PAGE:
MISSION -- As the job market develops, it’s become increasingly evident that those wishing to succeed in the twenty-first century must be equipped with a twenty-first century education. This is why Mission CISD, in partnership with Mission Economic Development Corporation and Code/Interactive, is taking the first step in implementing an immersive computer science education in Mission schools.

Code/Interactive is a not-for-profit organization based in New York City that works to bring computer science education to students in all parts of America.

Tom O’Connell, Vice President and program manager for Code/Interactive, said coding is now a necessary skill in almost every modern profession.

“Why computer science? I’ll put it in Texas terms; because it’s big,” he said. “In all jobs whether you are a doctor, a lawyer, a teacher -- especially teachers -- you need to know good problem solving skills in order to live in 2017 while preparing for jobs in 2025 and 2030.”

This summer Code/Interactive trained 16 elementary school teachers, four junior high school teachers and three high school teachers from Mission CISD to implement coding curriculum into computer science classes in a meaningful way.

For Daniel Reyna III, a computer science teacher at Rafael Cantu Jr. High School, that means using coding and computer science principles to foster creativity and individualistic thinking in his classroom.

Reyna teaches 6th, 7th and 8th grade students basic computer science principles. The 6th grade students use a program with pre-made blocks of code to create presentations, while the 7th and 8th grade students work on hard coding such as Javascript and Python.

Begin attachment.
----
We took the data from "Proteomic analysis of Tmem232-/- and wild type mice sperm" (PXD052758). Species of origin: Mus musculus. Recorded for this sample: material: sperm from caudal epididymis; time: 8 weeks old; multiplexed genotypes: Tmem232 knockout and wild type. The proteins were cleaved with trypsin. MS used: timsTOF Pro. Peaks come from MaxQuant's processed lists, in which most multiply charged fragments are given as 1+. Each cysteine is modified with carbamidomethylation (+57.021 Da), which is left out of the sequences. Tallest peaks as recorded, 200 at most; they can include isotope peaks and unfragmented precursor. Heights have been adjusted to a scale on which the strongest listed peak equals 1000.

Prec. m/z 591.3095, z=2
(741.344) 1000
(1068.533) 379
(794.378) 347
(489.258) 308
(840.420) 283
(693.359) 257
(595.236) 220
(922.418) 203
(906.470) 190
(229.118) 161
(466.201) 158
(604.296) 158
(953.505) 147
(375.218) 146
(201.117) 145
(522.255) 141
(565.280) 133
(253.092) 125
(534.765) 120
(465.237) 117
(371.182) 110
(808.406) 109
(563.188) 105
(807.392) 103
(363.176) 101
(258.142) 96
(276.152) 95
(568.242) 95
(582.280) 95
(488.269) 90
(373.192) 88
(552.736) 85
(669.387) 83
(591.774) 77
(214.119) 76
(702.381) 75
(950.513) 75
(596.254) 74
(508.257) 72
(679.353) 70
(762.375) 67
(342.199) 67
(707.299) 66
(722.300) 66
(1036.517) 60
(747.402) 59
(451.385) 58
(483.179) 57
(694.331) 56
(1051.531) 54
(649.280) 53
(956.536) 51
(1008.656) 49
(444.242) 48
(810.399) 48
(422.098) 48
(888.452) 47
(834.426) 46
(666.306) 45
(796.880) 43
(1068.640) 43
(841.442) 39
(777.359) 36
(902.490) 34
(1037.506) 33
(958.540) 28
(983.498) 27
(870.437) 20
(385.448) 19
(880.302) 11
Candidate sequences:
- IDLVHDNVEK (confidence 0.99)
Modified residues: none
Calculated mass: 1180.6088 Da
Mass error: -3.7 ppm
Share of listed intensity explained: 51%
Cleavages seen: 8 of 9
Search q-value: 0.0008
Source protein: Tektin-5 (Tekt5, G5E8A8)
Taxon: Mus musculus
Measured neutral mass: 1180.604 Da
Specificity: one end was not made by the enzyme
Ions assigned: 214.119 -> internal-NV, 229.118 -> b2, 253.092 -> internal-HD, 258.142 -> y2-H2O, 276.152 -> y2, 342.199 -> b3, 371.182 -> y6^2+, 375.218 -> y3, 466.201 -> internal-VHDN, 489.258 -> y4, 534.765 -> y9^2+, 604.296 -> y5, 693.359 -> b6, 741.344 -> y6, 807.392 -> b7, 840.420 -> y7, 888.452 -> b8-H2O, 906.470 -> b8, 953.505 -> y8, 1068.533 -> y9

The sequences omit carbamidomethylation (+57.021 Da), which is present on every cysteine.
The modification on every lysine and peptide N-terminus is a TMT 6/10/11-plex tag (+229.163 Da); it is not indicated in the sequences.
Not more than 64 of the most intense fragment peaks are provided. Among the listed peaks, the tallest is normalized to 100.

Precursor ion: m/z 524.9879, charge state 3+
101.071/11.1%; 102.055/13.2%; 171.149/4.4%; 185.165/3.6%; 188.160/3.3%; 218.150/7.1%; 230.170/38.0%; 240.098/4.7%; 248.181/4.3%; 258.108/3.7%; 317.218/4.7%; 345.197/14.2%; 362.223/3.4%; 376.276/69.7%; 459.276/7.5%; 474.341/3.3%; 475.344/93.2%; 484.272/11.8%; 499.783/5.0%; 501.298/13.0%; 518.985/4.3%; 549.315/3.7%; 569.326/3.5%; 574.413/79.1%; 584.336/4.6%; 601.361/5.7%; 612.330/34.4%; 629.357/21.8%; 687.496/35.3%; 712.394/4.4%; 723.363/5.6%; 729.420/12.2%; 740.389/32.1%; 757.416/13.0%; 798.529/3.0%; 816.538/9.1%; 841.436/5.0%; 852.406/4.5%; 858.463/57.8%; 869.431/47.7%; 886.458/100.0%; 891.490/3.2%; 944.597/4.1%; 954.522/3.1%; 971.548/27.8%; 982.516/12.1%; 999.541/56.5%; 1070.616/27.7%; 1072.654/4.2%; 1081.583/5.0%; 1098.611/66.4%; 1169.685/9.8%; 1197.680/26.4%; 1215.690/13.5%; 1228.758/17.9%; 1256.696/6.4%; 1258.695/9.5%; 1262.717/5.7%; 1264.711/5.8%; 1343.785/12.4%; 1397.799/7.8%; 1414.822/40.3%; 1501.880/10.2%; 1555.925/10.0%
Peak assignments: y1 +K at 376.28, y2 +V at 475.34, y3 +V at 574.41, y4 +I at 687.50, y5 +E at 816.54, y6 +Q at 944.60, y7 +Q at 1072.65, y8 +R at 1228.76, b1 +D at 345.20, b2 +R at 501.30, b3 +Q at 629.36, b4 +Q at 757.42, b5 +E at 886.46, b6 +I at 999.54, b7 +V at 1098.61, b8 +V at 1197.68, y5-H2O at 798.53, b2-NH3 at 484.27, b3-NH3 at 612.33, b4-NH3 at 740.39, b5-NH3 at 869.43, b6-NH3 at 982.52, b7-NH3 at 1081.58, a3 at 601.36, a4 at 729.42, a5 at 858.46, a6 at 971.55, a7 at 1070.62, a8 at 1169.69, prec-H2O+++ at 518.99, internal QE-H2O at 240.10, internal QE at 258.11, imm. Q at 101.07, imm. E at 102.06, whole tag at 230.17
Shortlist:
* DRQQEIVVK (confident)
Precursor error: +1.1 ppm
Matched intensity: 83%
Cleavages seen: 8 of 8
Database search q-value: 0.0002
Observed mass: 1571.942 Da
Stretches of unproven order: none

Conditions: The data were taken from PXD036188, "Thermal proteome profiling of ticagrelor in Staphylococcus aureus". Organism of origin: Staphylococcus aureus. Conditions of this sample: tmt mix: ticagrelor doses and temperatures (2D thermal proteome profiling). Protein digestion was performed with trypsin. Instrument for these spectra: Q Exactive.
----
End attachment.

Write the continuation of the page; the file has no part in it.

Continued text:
“At first the kids were a bit reluctant, they were already bestowed upon their ways and were used to a kind of ‘drone thinking,’” Reyna said. “So I had to explain to them that they were going to have to think about things differently in this class, and it wasn’t going to be a walk in the park. Now the kids are starting to open up and started thinking creatively and out-of-the-box. Their whole mentality and way of thinking changed completely.”

Those are precisely the type of skills Mission EDC wants their future workforce to have, which will hopefully attract employers in tech to Mission and the Rio Grande Valley as a whole.

Cristina Garza, program director for Mission EDC, said this program is a vital step in attracting higher skilled jobs to the city.

Garza noted if technology companies are to come to Mission there needs to be a workforce for it.

“So, unless we start investing in our education now we cannot expect to have those kinds of jobs in the future,” she said.

The program has impacted 600 Mission CISD so far, and that number is expected to rise in the coming school years. Teachers will be attending quarterly supplemental trainings to reinforce their curriculum knowledge.